It includes Keppel Harbour and many small islands. The strait provides the deepwater passage to the Port of Singapore, which makes it very busy. Approximately 2,000 merchant ships traverse the waters on a daily basis. The depth of the Singapore Strait limits the maximum draft of vessels going through the Straits of Malacca, and the Malaccamax ship class.
Aerial panorama of the Singapore Strait and the Pasir Panjang Port Terminal, 2016
Aerial perspective of Kusu Island, one of the southern islands found in the Singapore Straits, 2016
The 9th century AD Muslim author Ya'qubi referred a Bahr Salahit or Sea of Salahit (from the Malay selat meaning strait), one of the Seven Seas to be traversed to reach China. Some have interpreted Sea of Salahit as referring to Singapore, although others generally considered it the Malacca Strait, a point of contact between the Arabs and the Zābaj (likely Sumatra). Among early Europeans travellers to South East Asia, the Strait of Singapore may refer to the whole or the southern portion of the Strait of Malacca as well as other stretches of water. Historians also used the term in plural, "Singapore Straits", to refer to three or four different straits found in recorded in old texts and maps – the Old Strait of Singapore between Sentosa and Telok Blangah, the New Strait of Singapore southwest of Sentosa, the "Governor's Strait" or "Strait of John de Silva" which corresponds to Phillip Channel, and the Tebrau Strait. Today the Singapore Strait refers to the main channel of waterway south of Singapore where the international border between Singapore and Indonesia is located.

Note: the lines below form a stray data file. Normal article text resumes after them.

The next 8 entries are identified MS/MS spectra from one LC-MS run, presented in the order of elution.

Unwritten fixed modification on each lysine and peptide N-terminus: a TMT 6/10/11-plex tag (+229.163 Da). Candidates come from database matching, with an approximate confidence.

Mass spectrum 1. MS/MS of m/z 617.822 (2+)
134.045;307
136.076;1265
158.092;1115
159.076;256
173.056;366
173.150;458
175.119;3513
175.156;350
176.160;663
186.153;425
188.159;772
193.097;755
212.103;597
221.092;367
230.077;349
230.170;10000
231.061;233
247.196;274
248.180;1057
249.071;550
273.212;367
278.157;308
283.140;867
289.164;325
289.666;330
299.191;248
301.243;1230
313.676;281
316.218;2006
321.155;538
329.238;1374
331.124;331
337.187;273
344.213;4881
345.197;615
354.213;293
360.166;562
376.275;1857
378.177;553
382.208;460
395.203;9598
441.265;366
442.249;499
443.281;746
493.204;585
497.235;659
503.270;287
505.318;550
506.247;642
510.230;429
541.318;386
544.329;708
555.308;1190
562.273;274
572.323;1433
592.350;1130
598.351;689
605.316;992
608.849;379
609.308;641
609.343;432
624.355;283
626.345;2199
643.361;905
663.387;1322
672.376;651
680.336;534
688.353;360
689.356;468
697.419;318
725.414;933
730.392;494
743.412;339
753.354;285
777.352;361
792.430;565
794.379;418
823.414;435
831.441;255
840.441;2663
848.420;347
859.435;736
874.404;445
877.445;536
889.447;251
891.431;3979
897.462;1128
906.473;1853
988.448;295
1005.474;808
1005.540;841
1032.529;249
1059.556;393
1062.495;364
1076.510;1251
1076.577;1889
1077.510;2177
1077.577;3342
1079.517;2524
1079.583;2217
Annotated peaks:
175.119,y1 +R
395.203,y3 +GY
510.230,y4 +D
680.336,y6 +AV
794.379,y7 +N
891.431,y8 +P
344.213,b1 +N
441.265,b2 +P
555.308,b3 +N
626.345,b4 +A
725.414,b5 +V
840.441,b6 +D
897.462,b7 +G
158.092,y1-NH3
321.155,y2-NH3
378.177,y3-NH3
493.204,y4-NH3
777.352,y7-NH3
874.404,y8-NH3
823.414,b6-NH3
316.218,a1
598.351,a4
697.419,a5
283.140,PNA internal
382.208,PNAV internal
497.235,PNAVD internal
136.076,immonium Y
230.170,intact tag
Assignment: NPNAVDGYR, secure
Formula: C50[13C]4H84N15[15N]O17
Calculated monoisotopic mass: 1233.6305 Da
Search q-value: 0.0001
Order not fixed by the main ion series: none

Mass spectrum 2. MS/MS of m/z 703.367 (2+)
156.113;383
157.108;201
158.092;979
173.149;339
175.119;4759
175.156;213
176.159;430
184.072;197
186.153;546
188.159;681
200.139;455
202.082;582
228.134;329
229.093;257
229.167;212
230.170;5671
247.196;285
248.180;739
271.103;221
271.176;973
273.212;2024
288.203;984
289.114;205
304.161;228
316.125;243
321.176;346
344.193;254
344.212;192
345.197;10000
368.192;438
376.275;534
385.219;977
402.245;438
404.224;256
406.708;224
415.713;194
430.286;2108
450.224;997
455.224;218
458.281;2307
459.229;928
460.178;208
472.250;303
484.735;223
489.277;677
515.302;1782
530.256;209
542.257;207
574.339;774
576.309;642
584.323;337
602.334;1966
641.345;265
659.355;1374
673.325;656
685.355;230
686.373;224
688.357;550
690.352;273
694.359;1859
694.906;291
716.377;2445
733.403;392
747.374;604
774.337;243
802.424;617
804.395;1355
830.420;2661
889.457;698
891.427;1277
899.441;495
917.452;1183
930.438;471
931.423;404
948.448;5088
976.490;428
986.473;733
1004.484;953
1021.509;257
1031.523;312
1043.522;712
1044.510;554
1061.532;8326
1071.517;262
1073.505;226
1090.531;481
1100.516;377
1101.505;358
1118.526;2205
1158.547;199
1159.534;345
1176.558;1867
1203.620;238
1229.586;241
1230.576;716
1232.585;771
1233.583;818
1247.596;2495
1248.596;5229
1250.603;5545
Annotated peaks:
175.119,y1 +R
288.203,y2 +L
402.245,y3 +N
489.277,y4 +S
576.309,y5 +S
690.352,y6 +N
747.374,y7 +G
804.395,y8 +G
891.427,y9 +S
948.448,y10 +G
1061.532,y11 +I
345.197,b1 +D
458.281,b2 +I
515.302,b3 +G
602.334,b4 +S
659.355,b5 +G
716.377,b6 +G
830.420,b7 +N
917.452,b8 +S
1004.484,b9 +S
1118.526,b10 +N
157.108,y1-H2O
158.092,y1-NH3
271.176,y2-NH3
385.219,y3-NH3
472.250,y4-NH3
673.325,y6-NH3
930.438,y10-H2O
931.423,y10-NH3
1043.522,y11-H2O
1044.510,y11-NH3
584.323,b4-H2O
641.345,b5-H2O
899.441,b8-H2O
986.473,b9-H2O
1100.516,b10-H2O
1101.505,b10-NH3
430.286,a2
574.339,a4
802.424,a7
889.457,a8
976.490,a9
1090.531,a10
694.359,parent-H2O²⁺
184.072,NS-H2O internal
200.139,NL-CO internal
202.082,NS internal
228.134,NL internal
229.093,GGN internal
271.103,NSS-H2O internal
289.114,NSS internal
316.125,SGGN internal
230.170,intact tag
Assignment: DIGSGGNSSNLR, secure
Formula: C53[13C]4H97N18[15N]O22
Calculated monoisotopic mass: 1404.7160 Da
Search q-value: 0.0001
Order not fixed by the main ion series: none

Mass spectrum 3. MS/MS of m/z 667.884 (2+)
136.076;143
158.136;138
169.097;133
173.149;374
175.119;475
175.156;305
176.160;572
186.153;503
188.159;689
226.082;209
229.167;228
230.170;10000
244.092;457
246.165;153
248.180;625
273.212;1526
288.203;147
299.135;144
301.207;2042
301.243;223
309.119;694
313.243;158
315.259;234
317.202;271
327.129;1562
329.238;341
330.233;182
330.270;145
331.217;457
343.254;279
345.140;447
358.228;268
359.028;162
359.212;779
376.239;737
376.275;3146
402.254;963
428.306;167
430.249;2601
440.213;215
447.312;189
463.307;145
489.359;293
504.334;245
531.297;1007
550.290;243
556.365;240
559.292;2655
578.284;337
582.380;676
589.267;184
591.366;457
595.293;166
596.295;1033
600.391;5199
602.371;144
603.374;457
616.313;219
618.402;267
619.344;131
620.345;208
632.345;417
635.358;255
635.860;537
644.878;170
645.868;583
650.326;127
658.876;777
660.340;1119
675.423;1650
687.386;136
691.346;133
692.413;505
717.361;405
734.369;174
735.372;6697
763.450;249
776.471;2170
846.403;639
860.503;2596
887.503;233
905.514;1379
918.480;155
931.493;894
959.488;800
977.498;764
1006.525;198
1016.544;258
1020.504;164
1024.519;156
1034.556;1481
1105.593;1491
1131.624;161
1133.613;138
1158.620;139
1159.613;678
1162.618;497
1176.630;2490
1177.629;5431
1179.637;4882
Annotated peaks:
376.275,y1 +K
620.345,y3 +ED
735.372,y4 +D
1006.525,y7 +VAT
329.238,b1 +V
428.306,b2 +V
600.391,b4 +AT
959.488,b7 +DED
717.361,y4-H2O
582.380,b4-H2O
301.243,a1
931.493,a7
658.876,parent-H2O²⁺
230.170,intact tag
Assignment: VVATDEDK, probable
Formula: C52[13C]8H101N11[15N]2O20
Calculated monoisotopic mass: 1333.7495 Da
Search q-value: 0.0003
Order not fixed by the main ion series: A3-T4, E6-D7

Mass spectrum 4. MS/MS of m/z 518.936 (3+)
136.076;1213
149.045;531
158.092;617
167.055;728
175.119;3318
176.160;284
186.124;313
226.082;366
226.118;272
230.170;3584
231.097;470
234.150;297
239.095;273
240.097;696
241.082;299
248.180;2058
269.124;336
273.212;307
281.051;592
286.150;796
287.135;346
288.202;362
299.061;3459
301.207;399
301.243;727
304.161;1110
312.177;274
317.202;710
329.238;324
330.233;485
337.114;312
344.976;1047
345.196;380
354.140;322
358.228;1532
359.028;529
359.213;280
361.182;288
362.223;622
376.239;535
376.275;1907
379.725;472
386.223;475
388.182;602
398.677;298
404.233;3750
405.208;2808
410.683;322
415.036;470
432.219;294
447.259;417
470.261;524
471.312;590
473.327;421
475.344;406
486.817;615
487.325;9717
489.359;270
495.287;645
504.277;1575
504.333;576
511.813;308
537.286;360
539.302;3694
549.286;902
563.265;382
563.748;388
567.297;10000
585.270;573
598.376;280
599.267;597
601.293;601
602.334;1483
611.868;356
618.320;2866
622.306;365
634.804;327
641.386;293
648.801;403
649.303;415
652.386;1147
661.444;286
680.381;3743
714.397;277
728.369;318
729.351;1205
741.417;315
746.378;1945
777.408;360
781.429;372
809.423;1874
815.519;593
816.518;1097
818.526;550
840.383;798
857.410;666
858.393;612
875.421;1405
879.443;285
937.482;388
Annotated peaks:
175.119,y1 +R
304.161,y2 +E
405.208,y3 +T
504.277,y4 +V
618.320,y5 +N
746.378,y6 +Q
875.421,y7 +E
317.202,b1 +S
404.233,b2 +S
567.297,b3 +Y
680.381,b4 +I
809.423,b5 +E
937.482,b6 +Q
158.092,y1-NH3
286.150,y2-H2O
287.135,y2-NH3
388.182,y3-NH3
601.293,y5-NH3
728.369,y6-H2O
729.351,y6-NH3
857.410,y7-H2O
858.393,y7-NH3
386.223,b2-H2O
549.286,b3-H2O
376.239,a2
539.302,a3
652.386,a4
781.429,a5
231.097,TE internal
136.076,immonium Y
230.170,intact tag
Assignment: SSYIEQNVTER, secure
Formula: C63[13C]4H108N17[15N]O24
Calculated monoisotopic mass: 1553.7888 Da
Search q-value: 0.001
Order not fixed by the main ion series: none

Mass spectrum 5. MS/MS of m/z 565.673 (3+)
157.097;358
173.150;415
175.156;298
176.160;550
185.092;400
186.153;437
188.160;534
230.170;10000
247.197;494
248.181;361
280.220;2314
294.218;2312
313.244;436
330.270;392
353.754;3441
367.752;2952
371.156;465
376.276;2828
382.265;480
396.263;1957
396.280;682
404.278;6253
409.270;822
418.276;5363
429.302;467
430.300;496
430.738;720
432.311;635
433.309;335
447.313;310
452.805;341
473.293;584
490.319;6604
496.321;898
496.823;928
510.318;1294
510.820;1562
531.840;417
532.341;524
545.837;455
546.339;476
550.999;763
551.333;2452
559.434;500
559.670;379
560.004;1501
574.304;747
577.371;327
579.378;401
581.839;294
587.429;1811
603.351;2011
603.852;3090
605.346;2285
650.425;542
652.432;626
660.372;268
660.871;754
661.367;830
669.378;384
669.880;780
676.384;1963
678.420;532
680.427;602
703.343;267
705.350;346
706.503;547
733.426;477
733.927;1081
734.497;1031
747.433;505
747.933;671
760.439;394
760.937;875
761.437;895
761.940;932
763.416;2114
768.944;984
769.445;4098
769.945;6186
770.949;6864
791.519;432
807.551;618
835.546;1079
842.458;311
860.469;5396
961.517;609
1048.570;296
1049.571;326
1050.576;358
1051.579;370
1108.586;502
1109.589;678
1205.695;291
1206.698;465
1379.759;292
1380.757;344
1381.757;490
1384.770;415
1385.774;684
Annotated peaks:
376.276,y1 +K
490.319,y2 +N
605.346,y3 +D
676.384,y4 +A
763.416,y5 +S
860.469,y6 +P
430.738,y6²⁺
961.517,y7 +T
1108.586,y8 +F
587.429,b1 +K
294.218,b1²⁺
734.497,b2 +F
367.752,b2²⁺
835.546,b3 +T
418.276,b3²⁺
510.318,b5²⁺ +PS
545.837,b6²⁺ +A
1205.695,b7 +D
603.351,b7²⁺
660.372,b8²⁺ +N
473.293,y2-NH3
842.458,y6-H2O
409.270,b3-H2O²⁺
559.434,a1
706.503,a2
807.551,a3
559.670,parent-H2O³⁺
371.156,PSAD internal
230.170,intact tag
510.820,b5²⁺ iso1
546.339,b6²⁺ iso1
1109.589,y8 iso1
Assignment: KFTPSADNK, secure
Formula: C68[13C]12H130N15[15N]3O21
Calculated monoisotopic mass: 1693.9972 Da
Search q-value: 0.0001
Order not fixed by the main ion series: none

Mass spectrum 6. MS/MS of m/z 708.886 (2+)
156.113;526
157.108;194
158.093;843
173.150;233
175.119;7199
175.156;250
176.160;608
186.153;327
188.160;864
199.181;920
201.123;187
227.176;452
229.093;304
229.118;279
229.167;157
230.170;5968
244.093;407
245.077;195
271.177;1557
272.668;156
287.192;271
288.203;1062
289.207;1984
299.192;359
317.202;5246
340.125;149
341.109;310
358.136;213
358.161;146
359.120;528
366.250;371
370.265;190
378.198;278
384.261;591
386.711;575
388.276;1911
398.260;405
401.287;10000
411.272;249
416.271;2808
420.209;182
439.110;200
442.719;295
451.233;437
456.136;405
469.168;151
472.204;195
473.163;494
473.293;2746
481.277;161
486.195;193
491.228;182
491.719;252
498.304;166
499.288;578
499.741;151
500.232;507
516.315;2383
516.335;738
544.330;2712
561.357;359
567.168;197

Second World War
The strait was mined by the British during the Second World War.
In 2009 the Maersk Kendal grounded on the Monggok Sebarok reef.
^Singapore. Maritime and Port Authority; Singapore. Maritime and Port Authority. Hydrographic Dept (1998), Singapore Strait, Hydrographic Dept., Maritime and Port Authority of Singapore, retrieved 12 May 2012
Kwa, C.G., Heng, D., Borschberg, P. and Tan, T.Y., Seven Hundred Years: A History of Singapore (Singapore: Marshall Cavendish, 2019).
Kwa, C.G. and Borschberg, P., Studying Singapore before 1800 (Singapore: NUS Press, 2018).
Borschberg, Peter and Khoo, J.Q. Benjamin, "Singapore as a Port City, c.1290–1819: Evidence, Frameworks and Challenges", Journal of the Malaysian Branch of the Royal Asiatic Society, 91.1 (2018): 1-27. https://www.academia.edu/35832776
Borschberg, Peter, "Singapura in Early Modern Cartography: A Sea of Challenges", in Visualising Space. Maps of Singapore and the Region. Collections from the National Library and National Archives of Singapore (Singapore: NLB, 2015): 6-33. https://www.academia.edu/8681191
Borschberg, Peter, The Singapore and Melaka Straits. Violence, Security and Diplomacy in the 17th Century, Singapore and Leiden: NUS Press and KITLV Press, 2010. https://www.academia.edu/4302722
Borschberg, Peter, "The Singapore Straits in the Latter Middle Ages and Early Modern Period (c.13th to 17th Centuries). Facts, Fancy and Historiographical Challenges", Journal of Asian History, 46.2 (2012): 193–224. https://www.academia.edu/4285020
Borschberg, Peter, "The Straits of Singapore: Continuity, Change and Confusion", in Sketching the Straits. A Compilation of the Lecture Series on the Charles Dyce Collection, ed. Irene Lim (Singapore: NUS Museums, 2004): 33–47. https://www.academia.edu/4311413